Care for infirm in word but not deed

MEDIA reports of cruelty, indifferent treatment and lack of trained staff have highlighted the hidden world of UK institutions, hospital wards, care homes and transportation for the mentally ill.

The nation offers vulnerable mentally infirm citizens the highest standard of care in word but deficient in deed. Campaigners for an overhaul of the elderly care system are currently hoping to trigger a debate in Parliament. Does this not indicate the unspoken attitude of Parliament to be: we do not want to do and will not do? What a disgraceful state of affairs.

Closure of the Acer mental health ward in Hinchingbrooke Hospital is an example of this ‘will not do’ attitude.

Growing old and mentally infirm can be fearsome, but to know that when your time comes the care you are about to receive is a lottery is of doubly fearsome proportions.

While my family are second to none in their loving and caring, I feel that they are the exception rather than the norm.

On January 21, 1961 United States of America President Kennedy said: “Ask not what your country can do for you – ask what you can do for your country.”

As an 86-year-old, I would like to help my country by arranging that, when full-time care looms nigh, I am put down at a local cut-price put-down-and-body-disposal-facility set up by private enterprise and manned by staff conversant with put-down procedures but not subject to the Hippocratic Oath – my body, without ceremony, to be rendered into and used as a fertiliser.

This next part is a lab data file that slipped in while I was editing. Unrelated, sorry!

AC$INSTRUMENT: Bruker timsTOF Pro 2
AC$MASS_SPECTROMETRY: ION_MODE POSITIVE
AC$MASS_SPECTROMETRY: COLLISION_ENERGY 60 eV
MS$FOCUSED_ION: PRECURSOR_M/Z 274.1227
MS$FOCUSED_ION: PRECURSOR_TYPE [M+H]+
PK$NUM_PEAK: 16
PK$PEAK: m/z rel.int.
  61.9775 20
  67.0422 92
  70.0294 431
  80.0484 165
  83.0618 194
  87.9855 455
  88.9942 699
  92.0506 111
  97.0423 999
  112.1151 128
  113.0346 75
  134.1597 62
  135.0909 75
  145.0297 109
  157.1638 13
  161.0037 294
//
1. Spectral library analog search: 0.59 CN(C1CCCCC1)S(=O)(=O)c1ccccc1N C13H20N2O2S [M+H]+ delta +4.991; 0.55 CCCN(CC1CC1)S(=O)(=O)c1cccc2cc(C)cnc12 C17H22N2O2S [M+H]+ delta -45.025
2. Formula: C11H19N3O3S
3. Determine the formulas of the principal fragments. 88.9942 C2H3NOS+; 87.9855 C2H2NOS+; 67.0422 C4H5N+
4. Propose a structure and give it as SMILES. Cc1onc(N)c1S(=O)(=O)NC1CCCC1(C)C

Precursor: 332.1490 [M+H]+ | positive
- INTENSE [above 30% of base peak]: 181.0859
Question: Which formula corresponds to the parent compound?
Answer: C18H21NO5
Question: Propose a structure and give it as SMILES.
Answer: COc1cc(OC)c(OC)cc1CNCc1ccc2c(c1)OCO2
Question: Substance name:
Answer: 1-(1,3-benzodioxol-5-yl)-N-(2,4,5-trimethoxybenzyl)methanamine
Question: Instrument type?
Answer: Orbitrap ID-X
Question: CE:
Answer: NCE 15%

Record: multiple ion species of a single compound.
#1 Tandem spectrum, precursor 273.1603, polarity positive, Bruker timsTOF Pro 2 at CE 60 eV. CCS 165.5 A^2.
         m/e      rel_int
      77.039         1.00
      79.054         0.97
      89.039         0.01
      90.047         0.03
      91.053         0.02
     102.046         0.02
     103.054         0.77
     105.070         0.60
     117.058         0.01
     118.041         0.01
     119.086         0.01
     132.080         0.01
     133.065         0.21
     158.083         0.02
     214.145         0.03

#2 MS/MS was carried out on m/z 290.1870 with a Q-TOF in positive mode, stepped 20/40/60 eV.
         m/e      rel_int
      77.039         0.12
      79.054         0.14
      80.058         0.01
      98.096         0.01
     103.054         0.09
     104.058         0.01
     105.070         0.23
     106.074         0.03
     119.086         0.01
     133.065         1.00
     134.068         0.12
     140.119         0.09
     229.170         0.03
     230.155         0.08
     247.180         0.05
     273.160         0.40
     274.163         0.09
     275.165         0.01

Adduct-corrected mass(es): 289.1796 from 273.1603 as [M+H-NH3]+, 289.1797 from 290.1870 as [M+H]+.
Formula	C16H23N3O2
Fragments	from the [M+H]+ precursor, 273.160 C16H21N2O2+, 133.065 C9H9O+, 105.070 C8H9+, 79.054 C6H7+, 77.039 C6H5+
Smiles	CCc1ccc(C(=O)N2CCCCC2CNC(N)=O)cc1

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Such put-down-and-body-disposal-facilities (PDBDFs) should be open to all like-minded citizens. The lifting of unnecessary worry from patients, family and friends, together with savings from national mental health care funds and state and private pensions, could be profound and of much benefit to all concerned, especially the nation’s coffers.

By this open letter I ask Jonathan Djanogly, MP for Huntingdon and Parliamentary Under-Secretary of State for Justice, to try to set in motion an action to enable the provision of put-down-and-body-disposal-facilities (PDBDFs) throughout the land.

A referendum could speed the process. I am sure that we could rise to the modern perceived civilised norms and have a choice as do the equally civilised, forward-thinking and referendum-loving Swiss with their Dignitas clinic.


Beech Avenue

Great Stukeley